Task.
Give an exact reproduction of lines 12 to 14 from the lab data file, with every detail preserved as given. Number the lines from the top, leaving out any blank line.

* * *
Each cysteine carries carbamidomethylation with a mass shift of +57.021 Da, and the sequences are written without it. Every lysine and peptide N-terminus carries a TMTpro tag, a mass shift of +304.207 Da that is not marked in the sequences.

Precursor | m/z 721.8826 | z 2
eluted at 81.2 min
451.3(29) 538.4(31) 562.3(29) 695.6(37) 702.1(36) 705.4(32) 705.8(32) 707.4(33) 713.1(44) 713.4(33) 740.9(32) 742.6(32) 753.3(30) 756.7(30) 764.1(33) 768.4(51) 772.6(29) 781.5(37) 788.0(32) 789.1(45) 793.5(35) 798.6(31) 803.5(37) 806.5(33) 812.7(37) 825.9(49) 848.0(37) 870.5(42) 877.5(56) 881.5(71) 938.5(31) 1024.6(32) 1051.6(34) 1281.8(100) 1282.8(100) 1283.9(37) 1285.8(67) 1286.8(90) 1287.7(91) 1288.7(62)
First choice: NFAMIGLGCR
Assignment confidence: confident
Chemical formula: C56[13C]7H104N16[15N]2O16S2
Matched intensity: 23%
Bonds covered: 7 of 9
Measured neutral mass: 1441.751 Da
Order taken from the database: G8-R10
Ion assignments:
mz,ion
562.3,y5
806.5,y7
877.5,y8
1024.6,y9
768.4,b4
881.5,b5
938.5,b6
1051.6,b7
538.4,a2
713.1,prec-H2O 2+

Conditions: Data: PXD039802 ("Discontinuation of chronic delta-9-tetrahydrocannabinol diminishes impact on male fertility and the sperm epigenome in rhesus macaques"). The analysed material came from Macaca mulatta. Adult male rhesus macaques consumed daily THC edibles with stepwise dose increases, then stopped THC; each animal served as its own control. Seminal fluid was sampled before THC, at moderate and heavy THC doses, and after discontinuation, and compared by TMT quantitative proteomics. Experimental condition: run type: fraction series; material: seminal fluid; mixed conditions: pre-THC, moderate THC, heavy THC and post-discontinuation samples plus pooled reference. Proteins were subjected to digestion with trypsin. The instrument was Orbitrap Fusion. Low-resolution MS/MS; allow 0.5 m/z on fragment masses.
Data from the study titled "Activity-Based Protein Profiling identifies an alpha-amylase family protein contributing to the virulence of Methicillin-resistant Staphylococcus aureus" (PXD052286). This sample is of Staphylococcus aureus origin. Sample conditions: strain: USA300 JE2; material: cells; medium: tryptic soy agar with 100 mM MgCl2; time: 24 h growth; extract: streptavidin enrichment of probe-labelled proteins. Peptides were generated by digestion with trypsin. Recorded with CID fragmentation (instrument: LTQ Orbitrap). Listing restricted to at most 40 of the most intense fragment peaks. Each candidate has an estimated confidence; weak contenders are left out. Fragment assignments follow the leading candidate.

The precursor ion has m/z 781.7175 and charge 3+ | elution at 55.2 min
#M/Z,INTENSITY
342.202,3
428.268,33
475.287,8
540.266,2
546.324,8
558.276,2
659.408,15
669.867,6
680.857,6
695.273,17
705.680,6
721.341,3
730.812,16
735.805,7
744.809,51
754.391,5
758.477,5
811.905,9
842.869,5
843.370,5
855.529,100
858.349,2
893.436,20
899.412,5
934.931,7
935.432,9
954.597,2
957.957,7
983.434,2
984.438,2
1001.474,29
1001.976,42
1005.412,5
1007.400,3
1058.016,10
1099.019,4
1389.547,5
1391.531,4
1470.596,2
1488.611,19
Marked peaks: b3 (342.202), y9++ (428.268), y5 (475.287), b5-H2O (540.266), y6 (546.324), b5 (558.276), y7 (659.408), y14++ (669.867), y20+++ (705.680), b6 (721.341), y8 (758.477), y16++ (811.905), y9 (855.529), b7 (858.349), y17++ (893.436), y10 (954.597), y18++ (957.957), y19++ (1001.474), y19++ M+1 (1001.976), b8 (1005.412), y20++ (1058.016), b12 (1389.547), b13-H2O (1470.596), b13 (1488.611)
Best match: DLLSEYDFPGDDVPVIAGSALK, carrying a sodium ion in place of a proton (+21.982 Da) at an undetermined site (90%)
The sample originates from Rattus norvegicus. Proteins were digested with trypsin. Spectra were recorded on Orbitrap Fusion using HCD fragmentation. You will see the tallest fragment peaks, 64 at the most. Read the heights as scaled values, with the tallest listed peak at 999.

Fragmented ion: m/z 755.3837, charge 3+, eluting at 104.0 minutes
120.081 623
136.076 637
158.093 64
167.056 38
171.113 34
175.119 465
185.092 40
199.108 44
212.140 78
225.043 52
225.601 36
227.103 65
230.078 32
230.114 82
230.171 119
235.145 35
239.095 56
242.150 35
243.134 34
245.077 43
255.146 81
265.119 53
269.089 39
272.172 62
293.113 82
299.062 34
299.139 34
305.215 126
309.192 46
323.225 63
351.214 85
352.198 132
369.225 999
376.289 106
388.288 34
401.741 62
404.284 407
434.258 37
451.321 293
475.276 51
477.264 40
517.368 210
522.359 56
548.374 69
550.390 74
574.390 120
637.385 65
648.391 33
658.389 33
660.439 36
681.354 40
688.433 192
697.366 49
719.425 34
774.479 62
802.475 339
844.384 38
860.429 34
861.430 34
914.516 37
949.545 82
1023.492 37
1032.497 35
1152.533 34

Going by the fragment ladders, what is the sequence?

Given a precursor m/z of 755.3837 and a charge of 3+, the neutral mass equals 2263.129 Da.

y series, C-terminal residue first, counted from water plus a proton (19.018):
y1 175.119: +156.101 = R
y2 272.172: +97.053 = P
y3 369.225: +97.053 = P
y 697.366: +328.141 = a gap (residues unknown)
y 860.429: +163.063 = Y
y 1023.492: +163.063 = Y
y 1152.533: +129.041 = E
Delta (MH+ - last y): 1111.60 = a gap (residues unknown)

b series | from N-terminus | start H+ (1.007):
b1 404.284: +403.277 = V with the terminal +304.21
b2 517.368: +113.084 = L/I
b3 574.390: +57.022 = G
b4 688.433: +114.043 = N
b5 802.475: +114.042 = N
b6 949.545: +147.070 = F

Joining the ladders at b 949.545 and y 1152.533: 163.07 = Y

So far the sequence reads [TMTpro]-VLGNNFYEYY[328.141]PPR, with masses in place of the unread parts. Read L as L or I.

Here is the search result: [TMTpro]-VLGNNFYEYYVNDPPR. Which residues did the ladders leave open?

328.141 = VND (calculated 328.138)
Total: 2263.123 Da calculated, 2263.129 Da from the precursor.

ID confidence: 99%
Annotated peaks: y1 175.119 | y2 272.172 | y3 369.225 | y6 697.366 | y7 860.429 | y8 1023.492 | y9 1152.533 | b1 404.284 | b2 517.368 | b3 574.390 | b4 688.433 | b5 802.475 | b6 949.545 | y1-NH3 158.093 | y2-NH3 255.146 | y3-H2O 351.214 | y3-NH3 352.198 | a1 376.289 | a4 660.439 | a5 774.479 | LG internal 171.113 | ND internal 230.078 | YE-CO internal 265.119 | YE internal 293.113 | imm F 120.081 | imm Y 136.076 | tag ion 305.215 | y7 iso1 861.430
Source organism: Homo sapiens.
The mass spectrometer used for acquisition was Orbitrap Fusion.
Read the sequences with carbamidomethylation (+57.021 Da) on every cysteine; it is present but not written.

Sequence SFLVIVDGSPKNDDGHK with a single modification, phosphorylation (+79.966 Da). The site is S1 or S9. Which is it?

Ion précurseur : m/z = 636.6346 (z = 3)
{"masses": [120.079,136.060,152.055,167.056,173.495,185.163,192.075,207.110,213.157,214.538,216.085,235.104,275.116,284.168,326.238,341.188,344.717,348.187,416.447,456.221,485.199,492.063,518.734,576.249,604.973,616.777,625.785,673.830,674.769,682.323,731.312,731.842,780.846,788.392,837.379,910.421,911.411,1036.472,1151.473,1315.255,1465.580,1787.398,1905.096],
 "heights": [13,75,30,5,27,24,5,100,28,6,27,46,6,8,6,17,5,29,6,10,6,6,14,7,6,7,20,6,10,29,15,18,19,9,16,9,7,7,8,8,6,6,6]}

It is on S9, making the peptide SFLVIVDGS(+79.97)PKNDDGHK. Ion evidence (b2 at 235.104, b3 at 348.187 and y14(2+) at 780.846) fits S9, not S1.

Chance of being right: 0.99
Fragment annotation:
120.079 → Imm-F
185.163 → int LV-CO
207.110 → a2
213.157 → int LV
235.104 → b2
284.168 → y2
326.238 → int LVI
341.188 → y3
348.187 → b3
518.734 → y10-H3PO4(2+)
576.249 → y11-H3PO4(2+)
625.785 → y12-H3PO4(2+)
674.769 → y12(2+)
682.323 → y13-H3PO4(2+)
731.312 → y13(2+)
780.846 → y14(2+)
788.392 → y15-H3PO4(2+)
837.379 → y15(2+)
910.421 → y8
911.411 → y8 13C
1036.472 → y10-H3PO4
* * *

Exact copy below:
Ion assignments:
mz,ion
562.3,y5